But the projection of negative motives on others is a hallmark of a life of isolation and in the closet. What Gregory actually fears is himself.

To some extent, James, for all his audacious provocations, is the true victim because his actions may well be motivated by a genuine yearning for love. Though clothed with greater wealth and power, James is as trapped as Gregory in a world where every aspect of his life has been brought under manners: his career, his family life, his attempt to act out his core being.

Therefore the roles of victim and villain are as interchangeable as the movie’s Carnival costumes. Gregory’s anguish at the film’s haunting climax is not just a reflection of the fact that all doors have closed on him, it is also the Edvard Munch Scream of all minorities relegated to life at the margins.

The subtle way the film handles questions of class, education and social power is among its strengths. Visually, this Abigail Hadeed-produced film is also sophisticated but not ostentatious. There is a memorable shot from cinematographer James Wall of Gregory literally shutting a closet, as well as one where he is split in the face of a mirror.

Govan’s script does a very good job of turning the screw, pitting Gregory against the forces of family, of religion, of gender norms for males in a macho society, of criminal violence, of peer pressure, of a scholarship-obsessed education system and of wealth disparities caused by a society concerned with money above all else.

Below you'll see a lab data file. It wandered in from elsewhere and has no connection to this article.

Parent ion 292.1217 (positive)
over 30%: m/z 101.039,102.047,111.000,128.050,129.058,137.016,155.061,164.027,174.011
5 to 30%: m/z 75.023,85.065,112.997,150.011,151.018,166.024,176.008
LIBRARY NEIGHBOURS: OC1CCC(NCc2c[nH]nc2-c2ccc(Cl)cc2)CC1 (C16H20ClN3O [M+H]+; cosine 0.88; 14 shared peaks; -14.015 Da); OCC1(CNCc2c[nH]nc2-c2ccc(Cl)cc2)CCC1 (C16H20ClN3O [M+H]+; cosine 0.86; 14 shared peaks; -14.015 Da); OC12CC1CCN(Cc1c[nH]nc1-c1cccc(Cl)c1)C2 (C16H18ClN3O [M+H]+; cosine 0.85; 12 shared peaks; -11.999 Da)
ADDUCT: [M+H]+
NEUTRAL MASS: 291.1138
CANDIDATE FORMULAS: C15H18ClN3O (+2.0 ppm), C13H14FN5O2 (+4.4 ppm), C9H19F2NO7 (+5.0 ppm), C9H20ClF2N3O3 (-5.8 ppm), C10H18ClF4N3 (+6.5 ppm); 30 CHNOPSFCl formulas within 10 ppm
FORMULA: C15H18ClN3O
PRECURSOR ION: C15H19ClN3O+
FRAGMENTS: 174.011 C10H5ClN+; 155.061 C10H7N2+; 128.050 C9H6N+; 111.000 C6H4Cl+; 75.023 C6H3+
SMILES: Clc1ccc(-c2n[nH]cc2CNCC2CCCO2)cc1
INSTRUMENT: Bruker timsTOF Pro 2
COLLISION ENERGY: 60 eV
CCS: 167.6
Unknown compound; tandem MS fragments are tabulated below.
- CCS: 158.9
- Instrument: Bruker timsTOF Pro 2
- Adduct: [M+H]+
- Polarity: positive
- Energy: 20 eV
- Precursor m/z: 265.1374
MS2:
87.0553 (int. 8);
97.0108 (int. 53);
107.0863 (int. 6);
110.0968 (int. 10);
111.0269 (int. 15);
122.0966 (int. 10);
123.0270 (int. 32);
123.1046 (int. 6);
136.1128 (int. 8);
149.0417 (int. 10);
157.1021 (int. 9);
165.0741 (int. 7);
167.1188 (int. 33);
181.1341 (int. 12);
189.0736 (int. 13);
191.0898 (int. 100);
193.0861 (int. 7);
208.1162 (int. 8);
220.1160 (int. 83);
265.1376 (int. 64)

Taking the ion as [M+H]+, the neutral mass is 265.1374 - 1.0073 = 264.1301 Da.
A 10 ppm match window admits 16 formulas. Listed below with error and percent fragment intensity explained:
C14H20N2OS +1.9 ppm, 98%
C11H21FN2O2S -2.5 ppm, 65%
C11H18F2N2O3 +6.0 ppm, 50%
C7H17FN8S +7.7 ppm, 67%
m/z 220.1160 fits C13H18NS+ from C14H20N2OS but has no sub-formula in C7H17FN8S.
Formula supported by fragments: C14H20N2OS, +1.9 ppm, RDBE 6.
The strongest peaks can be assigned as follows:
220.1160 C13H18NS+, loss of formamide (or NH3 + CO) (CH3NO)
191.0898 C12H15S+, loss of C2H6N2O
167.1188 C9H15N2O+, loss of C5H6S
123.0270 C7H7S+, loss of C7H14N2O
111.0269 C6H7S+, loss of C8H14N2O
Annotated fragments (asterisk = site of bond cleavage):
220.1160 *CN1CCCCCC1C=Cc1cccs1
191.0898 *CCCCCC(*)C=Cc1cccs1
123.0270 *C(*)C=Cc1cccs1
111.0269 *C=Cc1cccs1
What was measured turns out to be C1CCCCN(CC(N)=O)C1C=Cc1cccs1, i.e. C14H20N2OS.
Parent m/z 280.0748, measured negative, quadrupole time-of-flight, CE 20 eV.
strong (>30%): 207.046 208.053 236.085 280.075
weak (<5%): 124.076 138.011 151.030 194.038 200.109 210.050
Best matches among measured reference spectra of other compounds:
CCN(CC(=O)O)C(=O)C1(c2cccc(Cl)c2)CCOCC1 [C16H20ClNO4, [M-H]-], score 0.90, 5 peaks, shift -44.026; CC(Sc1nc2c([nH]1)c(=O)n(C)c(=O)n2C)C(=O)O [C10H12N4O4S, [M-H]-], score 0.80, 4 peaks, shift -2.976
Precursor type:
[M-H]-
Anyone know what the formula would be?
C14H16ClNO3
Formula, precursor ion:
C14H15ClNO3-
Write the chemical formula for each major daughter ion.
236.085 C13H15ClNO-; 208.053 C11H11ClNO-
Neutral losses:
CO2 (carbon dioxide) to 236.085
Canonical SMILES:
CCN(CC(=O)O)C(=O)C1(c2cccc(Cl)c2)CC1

Here, at last, is a film of great integrity for the age in which we Trinibagonians live.

The Strange Years of My Life

THE TITLE asks us to think of change. To look back, to reflect. To put into context past moments, past times.

This exercise of self-reflection is also one of estrangement. It places one outside of the parameters of what is being examined. It subjects a life to objective scrutiny, to reportage, a reporter's objective gaze.

But the reporter’s selection of facts is an inherently subjective exercise. And what is really strange? To whom? To which version of the self?

Is strange necessarily pejorative? The unusual, surprising, alien can be pleasurable. What has happened to change things, to render these years different or differently perceived?

And whose life? The poet's? Or a persona of the poet? Is there is difference?

Thus, the title of Nicholas Laughlin's book, The Strange Years of My Life, like the best titles, is already a poem. It suggests autobiography, but flags the conflict between truth and perception. This is an epistemological conundrum. When does the mirage end?